God Grant Me the Serenity to Adapt to the Things I Cannot Change
I have lived for over 70 years with glaucoma and almost 30 years with cataracts. For most of my life, I adhered to the Serenity Prayer and even made a needlepoint picture of it that was framed and hanging in my home for decades. During the past year when my low vision went much lower, I destroyed that picture and rewrote my Serenity Prayer. It says, "God grant me the serenity to adapt to the things I cannot change, courage to change those things I can, and the wisdom to know the difference." I also have a backup for truly impossible situations that says, “God grant me the serenity to walk away from those things I cannot change, courage to keep right on walking, and the wisdom to never look back.”
Acceptance requires no effort on my part. It is a passive lack of action. Adapting, on the other hand, requires a lot from me including patience and discipline. It takes both to get through the day when doctors say, "There is surgery for you now, but you have to get the rest of your body healthy first." What made my body sick? Mostly impatience, biting off more than I could chew, and choking on acceptance.
I am adapting to the reality that a 70 year old woman with a disability faces three categories of discrimination. I am adapting to the reality that screen-readers used by the blind and visually impaired have never and will never be compatible with computers used for job searches and social media until software engineers and companies make that a priority. I am adapting to living on Social Security in subsidized housing while spending many hours learning, Braille and how to be self-employed with the help of courses I am taking from the Hadley Institute for the Blind and Visually Impaired.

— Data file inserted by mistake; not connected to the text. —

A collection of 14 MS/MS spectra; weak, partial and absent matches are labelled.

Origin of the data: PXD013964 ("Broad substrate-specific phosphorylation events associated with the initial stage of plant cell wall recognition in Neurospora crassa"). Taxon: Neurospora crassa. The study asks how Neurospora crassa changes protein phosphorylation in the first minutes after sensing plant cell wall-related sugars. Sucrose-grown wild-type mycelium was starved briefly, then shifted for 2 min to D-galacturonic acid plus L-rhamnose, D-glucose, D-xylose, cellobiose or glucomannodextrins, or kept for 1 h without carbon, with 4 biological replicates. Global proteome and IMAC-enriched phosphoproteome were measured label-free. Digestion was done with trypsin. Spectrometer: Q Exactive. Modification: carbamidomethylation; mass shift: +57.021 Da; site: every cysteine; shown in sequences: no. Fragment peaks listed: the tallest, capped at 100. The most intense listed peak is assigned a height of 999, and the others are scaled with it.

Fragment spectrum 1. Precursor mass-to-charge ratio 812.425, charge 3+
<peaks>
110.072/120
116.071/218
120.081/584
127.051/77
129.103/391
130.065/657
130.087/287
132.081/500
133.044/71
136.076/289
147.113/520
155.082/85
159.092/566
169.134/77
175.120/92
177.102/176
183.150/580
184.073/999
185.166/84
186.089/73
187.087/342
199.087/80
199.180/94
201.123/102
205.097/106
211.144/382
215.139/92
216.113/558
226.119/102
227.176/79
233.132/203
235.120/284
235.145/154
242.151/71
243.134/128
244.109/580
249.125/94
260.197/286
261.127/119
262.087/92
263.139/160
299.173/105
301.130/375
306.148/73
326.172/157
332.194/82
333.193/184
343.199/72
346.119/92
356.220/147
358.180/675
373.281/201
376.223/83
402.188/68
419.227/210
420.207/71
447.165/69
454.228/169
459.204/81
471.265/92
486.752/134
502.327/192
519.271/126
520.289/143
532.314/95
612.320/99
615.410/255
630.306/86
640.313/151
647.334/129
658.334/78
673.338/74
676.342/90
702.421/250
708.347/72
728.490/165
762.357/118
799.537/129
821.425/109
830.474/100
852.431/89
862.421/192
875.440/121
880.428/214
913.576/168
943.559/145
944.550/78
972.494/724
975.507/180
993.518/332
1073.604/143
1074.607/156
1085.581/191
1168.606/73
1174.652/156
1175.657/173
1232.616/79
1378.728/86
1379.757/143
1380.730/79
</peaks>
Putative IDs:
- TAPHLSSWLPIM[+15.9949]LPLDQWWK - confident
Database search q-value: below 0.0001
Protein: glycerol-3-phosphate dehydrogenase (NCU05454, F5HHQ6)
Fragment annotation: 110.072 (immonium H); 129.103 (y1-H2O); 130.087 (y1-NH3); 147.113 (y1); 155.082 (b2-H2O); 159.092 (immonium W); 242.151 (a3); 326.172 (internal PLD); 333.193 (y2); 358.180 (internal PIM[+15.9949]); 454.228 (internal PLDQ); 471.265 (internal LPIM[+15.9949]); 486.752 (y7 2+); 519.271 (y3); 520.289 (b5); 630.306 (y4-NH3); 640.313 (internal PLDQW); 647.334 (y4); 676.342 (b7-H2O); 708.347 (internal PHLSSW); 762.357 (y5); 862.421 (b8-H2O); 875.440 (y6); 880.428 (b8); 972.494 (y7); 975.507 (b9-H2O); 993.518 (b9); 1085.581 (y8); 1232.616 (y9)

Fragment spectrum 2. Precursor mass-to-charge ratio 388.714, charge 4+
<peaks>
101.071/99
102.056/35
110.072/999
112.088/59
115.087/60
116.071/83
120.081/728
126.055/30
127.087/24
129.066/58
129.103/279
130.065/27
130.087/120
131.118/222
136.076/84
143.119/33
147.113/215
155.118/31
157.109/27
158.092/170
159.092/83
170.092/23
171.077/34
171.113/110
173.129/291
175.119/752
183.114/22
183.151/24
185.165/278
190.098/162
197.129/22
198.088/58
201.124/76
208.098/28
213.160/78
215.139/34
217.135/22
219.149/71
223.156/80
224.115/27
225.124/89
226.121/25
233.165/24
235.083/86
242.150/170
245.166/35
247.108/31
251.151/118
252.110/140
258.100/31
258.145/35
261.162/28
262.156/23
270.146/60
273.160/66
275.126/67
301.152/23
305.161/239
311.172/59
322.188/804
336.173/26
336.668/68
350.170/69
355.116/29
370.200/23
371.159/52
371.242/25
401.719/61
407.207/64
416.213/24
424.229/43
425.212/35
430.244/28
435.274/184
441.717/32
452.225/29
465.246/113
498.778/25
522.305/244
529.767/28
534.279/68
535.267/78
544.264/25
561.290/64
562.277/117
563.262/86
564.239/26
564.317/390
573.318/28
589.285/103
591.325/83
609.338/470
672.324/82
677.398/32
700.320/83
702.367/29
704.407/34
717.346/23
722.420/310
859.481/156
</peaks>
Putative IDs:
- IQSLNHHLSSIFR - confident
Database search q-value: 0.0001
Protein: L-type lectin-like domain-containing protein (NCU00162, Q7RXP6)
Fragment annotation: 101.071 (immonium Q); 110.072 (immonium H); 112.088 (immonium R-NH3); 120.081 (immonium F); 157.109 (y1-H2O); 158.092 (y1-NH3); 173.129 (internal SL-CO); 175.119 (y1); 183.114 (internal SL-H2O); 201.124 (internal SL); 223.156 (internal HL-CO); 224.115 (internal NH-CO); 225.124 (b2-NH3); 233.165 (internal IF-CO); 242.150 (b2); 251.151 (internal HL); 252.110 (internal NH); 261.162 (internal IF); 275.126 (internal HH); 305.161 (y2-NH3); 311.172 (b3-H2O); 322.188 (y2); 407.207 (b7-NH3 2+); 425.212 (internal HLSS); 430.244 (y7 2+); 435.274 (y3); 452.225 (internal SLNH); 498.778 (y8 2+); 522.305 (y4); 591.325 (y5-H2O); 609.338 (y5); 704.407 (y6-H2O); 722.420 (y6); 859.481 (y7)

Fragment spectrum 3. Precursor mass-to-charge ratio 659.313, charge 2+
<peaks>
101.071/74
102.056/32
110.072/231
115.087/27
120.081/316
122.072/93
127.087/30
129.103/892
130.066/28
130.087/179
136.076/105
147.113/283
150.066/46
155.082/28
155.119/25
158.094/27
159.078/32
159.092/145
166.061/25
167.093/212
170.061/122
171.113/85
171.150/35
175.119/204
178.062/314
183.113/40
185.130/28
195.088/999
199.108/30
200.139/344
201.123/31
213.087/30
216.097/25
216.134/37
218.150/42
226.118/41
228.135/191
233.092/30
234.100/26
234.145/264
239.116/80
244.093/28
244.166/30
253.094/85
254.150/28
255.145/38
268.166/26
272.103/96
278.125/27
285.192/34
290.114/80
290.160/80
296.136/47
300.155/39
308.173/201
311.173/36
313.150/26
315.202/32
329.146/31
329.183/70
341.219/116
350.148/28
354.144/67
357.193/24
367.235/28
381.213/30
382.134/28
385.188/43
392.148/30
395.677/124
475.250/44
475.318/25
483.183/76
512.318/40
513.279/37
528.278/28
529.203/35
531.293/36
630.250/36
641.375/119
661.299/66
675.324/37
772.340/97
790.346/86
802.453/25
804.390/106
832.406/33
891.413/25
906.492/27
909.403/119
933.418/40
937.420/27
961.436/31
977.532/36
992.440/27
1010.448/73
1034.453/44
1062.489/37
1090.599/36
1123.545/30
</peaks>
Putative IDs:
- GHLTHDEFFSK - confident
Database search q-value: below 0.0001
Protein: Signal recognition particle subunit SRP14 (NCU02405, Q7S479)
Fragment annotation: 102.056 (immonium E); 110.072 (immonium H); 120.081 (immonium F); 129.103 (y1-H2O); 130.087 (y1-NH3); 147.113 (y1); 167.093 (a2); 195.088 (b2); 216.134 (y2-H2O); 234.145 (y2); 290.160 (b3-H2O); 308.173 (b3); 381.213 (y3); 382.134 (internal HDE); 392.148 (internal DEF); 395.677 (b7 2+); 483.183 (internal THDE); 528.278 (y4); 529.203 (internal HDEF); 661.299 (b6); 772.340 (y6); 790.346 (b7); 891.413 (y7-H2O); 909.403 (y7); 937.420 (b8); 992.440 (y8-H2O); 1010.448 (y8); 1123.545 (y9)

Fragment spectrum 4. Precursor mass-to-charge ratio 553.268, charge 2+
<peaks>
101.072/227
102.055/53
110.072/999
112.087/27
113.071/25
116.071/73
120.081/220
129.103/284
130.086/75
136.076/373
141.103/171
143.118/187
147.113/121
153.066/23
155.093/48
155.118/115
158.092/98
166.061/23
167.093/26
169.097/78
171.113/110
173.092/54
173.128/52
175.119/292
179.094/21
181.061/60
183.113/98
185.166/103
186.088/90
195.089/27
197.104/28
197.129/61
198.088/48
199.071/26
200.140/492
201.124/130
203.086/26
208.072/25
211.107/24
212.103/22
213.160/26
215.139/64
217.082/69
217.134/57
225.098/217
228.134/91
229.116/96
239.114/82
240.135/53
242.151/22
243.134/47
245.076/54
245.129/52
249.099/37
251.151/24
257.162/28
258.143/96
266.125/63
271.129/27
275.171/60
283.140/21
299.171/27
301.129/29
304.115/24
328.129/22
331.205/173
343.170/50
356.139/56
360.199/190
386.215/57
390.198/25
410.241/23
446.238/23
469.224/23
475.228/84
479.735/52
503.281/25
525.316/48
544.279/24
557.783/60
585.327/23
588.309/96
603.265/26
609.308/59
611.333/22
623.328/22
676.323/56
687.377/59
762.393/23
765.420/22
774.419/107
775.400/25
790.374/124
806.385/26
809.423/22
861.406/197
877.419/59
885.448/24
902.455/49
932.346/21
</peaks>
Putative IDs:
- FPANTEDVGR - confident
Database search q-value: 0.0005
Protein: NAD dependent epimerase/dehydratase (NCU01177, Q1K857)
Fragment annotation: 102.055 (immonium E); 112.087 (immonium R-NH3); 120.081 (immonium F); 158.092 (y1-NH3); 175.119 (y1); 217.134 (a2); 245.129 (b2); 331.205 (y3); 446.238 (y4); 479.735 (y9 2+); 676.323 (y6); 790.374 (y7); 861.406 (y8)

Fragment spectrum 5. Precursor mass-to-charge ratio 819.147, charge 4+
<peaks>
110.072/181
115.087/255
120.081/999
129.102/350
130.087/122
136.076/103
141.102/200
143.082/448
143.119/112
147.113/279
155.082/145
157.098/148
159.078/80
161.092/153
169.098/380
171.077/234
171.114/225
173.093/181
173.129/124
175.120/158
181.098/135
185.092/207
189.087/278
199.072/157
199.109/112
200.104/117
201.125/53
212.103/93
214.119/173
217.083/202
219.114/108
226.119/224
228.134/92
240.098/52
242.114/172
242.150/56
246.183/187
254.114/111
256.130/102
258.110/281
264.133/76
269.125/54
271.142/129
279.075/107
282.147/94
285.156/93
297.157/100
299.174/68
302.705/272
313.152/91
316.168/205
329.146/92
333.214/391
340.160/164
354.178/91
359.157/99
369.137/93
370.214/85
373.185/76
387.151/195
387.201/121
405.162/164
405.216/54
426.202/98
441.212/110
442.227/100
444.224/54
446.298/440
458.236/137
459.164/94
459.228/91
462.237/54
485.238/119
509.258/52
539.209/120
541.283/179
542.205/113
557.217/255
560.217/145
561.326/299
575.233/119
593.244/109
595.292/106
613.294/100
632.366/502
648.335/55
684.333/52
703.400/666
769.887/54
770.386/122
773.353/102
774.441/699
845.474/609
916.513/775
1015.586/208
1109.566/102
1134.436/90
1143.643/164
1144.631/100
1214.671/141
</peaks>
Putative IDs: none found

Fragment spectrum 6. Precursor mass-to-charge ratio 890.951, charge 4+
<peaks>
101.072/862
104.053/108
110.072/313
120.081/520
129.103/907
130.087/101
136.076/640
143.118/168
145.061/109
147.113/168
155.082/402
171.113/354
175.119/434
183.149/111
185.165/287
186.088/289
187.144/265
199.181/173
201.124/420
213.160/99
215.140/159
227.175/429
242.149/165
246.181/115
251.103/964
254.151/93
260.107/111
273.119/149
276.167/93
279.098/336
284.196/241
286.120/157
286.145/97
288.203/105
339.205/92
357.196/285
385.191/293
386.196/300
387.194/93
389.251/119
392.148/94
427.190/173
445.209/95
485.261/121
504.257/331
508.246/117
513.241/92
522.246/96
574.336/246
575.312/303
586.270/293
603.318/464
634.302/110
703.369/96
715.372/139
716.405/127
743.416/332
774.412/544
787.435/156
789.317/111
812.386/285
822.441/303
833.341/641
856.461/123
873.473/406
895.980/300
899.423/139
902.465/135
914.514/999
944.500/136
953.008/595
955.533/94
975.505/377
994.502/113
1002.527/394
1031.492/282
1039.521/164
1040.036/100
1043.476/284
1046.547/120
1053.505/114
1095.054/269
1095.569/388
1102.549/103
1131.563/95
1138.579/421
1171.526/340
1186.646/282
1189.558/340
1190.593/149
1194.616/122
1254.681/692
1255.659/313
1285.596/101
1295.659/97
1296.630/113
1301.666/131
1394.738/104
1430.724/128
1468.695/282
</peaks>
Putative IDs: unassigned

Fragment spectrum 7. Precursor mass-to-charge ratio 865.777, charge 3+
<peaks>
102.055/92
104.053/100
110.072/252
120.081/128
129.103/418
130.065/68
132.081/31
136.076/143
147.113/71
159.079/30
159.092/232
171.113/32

Adapting is not so bad when you are doing what you love. I am writing again and self-published my children's book, The Misadventures of Mistletoe Mouse, by using Amazon Create Space. I put the cart before the horse and now must learn about marketing and how to manage a writing business. I also have to adapt to a new marketplace where books published by Amazon Create Space are not being sold in most independent bookstores or acknowledged for most Society of Children's Book Writers and Illustrators marketing activities as legitimately published. I am adapting to this latest obstacle by returning to writing articles, poetry, and song lyrics rather than books until I am able to work with a literary agent.
While a 70 year old woman who is visually impaired faces obstacles when seeking employment, the opportunities for doing volunteer work is always an option where discrimination rarely exists. Recently I have been appointed to advisory groups at both the Hadley Institute for the Blind and Visually Impaired (www.hadley.edu) and the Xavier Society for the Blind (www.xaviersocietyfortheblind.org).
No one ever said loving what is left while living with low vision would be easy, but with patience, discipline, and background music from an Amazon Echo, it can be a lot of fun and very exciting. My favorite song these days is “Ukulele Anthem” by Amanda Palmer, author of The Art of Asking: How I Learned to Stop Worrying and Let People Help.